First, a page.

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The lost stories of Glasgow

The last-minute cancellation of the city’s intimate and unpretentious book festival Aye Write is an act of cultural vandalism

An artist works on a Shuggie Bain mural for the 2021 Aye Write literary festival in Glasgow. This year’s festival has been cancelled after the funding application to Creative Scotland was turned down. Photo: Peter Summers/Getty

It can be difficult to gauge the effects of cuts to arts funding for the simple reason that you can’t see absence.

Theatrical productions not staged, art exhibitions that never open, the kid from an underprivileged background who will never take up the musical instrument that would have changed their life: we cannot put names to them, there are no reviews to consult or programmes to peruse, no memories forged or passions piqued. They just didn’t happen.

The cancellation of this year’s Aye Write literary festival in Glasgow is a different matter. That did exist. Arguably the second most significant book festival in Scotland after the Edinburgh International Book Festival, Aye Write should have been taking place over a couple of weeks in the second half of May with its customary mix of household names, genre notables and writers just setting out on their authorial journeys.

The 2023 festival had encompassed 120 different events and workshops in a 10-day celebration of writers and writing, readers and reading. The intimacy evoked by books between their creators and their audience was made tangible in talks, interviews, panel discussions and chats at the signing table.

Aye Write had battled through the pandemic and a forced change of venue, and in the run-up to this year’s event was going from strength to strength.

At the end of last month, however, with the 2024 festival just weeks away, its organisers, the council-backed arts body Glasgow Life, announced that Aye Write would not take place this year as their funding application to Creative Scotland had been turned down.

With Aye Write having been backed by Creative Scotland since the festival’s inception in 2005 the decision stunned everyone, not least some of Scotland’s biggest literary names.

Crime writer Val McDermid called the news “profoundly depressing” and lamented that Glasgow apparently “cannot sustain a book festival”. Former first minister and vocal advocate of reading Nicola Sturgeon, who had appeared at last year’s Aye Write, called the decision “really bad news… Books, culture generally, are so vital to our wellbeing and never more so than in the troubled times we live in today. Book festivals are opportunities to celebrate the wonder of literature and those who create it. We must not lose that”.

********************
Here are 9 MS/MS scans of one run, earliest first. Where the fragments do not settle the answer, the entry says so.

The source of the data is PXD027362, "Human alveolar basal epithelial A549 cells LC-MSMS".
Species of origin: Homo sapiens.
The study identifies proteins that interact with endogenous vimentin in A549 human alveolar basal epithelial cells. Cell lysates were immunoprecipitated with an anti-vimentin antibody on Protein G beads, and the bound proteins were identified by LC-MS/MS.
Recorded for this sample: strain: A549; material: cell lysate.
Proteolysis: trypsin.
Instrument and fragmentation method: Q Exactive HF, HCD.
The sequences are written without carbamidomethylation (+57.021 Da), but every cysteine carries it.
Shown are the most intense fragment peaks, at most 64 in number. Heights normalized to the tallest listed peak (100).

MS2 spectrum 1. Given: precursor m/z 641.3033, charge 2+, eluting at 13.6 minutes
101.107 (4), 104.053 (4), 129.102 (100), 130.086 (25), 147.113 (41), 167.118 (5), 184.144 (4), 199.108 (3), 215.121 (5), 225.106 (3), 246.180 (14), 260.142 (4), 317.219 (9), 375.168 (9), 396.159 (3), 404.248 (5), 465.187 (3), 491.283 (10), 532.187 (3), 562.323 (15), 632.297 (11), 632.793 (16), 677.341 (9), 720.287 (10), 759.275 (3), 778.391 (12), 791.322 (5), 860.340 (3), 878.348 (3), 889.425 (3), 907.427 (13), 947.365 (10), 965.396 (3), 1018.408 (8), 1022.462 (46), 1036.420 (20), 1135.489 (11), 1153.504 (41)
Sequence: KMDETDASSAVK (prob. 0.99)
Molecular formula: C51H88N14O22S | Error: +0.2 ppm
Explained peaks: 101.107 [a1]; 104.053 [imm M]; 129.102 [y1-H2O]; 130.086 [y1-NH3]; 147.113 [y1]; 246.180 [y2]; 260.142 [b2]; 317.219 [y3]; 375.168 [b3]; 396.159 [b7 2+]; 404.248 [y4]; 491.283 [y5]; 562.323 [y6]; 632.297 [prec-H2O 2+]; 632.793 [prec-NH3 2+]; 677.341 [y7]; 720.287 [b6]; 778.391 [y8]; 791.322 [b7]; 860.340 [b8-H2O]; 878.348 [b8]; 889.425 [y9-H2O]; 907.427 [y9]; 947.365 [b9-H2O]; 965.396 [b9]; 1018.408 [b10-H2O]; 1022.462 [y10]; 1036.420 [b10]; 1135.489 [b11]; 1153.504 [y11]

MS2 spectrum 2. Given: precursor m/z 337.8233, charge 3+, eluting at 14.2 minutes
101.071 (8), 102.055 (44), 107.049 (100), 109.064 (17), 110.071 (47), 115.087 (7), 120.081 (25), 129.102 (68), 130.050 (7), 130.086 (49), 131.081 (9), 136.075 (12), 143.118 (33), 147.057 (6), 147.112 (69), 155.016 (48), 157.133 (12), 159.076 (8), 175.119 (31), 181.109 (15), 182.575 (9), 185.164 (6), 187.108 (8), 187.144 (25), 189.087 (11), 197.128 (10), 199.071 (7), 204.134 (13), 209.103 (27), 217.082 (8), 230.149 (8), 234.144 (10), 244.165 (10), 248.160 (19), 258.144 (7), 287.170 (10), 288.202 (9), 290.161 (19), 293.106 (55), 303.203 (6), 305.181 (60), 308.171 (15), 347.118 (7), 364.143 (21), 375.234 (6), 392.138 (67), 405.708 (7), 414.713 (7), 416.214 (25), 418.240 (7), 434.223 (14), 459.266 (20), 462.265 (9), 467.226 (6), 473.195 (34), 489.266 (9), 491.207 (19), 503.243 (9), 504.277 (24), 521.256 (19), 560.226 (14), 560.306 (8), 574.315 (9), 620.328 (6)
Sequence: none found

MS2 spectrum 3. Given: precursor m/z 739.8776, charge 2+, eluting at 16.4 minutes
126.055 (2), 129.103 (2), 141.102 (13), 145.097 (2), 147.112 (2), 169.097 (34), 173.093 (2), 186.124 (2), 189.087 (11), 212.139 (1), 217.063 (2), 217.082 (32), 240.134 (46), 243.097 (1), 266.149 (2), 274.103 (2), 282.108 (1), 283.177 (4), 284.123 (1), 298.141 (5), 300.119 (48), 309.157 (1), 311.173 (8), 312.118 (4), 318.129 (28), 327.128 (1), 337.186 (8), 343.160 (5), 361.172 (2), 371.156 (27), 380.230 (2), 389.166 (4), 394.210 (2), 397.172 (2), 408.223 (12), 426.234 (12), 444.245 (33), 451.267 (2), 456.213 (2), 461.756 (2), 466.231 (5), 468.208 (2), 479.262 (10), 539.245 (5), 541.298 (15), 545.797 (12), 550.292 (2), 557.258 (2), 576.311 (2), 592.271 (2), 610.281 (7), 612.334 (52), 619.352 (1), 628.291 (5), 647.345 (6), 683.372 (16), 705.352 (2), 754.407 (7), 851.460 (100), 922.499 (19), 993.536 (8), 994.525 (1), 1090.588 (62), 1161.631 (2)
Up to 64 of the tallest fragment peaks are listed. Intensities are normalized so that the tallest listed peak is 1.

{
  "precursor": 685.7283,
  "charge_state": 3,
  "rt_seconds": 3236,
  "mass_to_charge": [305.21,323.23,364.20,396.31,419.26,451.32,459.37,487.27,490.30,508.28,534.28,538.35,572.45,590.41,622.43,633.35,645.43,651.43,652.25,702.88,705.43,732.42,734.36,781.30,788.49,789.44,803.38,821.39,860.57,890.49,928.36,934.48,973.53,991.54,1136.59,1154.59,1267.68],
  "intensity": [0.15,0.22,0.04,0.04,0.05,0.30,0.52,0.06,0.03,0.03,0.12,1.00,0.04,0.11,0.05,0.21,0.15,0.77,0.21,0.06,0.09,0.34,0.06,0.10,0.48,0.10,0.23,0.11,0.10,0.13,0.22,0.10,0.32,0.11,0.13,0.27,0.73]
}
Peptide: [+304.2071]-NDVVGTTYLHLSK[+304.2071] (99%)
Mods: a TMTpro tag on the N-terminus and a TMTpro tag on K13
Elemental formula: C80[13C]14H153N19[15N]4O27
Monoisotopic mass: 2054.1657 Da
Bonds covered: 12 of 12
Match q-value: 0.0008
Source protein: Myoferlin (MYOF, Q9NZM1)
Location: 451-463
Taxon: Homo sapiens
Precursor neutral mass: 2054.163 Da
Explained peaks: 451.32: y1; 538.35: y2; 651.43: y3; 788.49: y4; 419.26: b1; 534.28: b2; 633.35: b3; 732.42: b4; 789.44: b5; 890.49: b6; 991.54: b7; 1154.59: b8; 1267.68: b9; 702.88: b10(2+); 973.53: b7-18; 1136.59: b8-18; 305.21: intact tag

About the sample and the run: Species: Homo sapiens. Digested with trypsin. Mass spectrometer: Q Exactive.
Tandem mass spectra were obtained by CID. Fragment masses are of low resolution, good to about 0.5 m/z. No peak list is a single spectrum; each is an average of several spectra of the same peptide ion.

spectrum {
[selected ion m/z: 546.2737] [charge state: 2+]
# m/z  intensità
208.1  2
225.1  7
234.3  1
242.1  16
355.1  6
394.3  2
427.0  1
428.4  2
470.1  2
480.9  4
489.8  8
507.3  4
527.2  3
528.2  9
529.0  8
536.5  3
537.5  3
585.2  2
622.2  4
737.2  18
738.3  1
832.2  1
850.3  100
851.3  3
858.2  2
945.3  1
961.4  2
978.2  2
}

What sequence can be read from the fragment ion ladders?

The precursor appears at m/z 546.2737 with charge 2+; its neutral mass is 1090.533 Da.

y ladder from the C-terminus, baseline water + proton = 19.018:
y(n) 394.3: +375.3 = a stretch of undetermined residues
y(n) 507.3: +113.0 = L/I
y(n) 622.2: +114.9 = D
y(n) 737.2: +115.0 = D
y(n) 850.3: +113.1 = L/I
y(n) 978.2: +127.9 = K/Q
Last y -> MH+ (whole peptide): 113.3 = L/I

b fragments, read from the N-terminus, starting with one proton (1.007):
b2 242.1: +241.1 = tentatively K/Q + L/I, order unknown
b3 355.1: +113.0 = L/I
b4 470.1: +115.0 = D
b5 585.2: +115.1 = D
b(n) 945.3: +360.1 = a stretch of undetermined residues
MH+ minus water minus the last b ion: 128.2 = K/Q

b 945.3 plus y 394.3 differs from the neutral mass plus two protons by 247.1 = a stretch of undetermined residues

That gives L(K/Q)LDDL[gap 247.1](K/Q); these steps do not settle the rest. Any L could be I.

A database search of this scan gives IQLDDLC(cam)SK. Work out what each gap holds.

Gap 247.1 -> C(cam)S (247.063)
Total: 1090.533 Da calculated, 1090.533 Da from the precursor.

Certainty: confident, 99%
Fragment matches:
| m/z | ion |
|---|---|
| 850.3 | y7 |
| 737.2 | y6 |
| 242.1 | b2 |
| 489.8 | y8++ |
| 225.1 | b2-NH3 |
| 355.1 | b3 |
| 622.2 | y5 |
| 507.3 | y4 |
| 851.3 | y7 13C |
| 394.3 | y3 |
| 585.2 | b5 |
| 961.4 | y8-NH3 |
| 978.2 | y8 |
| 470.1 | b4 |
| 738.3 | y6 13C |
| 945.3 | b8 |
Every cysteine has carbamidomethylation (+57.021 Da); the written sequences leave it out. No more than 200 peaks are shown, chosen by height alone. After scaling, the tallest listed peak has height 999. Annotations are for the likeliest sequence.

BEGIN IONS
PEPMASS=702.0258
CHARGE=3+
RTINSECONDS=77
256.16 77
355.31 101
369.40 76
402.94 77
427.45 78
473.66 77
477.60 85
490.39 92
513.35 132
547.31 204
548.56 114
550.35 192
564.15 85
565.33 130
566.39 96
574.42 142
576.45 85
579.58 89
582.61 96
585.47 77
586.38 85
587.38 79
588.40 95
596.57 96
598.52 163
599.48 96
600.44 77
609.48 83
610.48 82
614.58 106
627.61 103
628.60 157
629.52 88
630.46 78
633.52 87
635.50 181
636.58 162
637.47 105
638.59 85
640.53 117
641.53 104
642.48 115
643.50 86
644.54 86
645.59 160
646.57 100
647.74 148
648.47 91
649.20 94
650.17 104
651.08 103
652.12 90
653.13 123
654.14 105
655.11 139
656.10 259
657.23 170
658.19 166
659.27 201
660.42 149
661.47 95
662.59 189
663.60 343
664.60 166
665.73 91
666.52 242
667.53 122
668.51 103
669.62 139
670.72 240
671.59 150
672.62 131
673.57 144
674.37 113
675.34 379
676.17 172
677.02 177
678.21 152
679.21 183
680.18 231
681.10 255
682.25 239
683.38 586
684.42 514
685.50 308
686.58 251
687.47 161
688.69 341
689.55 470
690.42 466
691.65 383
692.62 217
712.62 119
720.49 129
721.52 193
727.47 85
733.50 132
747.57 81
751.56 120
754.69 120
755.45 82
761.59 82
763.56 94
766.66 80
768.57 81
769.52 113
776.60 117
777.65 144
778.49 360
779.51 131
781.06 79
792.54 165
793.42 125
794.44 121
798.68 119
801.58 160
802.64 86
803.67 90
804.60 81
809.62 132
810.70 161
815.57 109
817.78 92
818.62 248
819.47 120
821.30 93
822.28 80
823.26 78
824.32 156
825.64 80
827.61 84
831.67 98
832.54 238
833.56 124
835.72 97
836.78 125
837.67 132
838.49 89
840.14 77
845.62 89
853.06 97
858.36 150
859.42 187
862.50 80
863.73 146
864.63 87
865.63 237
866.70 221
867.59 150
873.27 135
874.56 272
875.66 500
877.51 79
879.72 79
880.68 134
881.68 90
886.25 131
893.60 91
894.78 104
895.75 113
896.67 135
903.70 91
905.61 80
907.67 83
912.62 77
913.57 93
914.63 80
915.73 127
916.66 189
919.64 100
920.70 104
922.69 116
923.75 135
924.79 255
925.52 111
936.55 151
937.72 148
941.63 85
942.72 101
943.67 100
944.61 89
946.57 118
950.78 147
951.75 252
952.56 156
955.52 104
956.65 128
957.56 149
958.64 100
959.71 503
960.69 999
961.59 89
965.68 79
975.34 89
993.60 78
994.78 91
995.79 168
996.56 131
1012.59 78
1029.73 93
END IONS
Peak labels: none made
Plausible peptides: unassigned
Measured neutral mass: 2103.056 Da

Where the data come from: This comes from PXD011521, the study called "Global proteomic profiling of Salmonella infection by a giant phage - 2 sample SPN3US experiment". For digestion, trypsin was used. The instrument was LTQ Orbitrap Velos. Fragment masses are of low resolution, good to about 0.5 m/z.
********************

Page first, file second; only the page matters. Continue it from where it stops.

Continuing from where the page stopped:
Booker Prize winner Douglas Stuart placed the cancellation in the wider picture of a crisis in Scottish arts funding. “I have watched in horror as Scotland has haggled over funding for the arts, has closed her libraries, and now has allowed the cancellation of a major literary festival in her largest city,” he said.

Glasgow Life had applied for £77,500 to fund both Aye Write and its smaller-scale sibling the Wee Write, which celebrates children’s and Young Adult literature. That is a significant amount of money whichever way you look at it, but when weighed against what Aye Write achieves it represents extraordinary value.

Last year 175 writers travelled from near and far to appear at the festival in a roster compiled from almost every section of the bookshop. Ticket prices were set at a level designed to draw as inclusive an audience as possible to a venue – usually the sumptuous Victorian Mitchell Library until restoration work there forced a temporary relocation last year to the Glasgow Royal Concert Hall – that was central and easily accessible.

It isn’t just about numbers, however, although they are impressive enough. Aye Write also scores in its unpretentiousness and intimacy.

While its Edinburgh counterpart has in recent years developed a corporate slickness – its announcement last week of a change of venue contained words and phrases like “strategic plan”, “exponential” and the profoundly irritating “disrupt”, for example – Aye Write, despite its size, retains a warmth and informality that help to foster a genuine sense of community among its staff, authors, volunteers and audience.

I should declare a small interest here, having appeared at Aye Write in the past as an author and as an event chair, but even if that were not the case I would be just as disappointed by its cancellation.

Creative Scotland obviously has to make difficult funding decisions and the reasons behind Aye Write’s rejection this year could be varied and many. There is a limited amount of money to go round and the number of projects applying goes up every year. I am sure it was not a decision taken lightly.

For one thing, there is a £6.5m hole in Creative Scotland’s budget after its own funding was cut. The Scottish government promised to make up the shortfall after a campaign by the Scottish arts community last year but then backtracked on the commitment in its most recent autumn statement.